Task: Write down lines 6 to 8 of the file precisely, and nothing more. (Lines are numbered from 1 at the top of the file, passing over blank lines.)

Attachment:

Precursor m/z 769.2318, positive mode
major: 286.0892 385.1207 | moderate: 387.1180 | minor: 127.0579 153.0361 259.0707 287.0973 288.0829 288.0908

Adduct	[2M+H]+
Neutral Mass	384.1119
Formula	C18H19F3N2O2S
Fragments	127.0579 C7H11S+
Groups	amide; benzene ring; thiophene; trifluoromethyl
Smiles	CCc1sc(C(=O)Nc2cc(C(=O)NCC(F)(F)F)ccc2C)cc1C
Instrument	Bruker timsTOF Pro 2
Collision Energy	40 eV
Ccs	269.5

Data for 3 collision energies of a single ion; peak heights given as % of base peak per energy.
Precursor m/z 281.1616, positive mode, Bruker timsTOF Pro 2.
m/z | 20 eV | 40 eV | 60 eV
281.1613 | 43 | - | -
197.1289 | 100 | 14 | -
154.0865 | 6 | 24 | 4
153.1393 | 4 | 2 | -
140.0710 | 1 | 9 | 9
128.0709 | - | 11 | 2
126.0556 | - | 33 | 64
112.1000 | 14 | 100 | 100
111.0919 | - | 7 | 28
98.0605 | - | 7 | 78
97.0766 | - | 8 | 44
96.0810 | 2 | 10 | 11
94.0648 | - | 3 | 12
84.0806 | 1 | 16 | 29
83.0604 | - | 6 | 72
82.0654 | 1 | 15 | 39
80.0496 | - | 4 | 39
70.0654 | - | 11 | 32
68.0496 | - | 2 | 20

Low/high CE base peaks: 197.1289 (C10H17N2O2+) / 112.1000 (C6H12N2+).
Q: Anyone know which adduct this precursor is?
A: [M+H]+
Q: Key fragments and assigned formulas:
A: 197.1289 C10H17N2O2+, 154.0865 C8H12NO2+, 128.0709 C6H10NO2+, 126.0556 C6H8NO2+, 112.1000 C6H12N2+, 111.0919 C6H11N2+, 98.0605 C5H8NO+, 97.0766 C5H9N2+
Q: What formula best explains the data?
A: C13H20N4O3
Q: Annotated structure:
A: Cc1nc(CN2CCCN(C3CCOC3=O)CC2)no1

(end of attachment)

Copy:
Fragments	127.0579 C7H11S+
Groups	amide; benzene ring; thiophene; trifluoromethyl
Smiles	CCc1sc(C(=O)Nc2cc(C(=O)NCC(F)(F)F)ccc2C)cc1C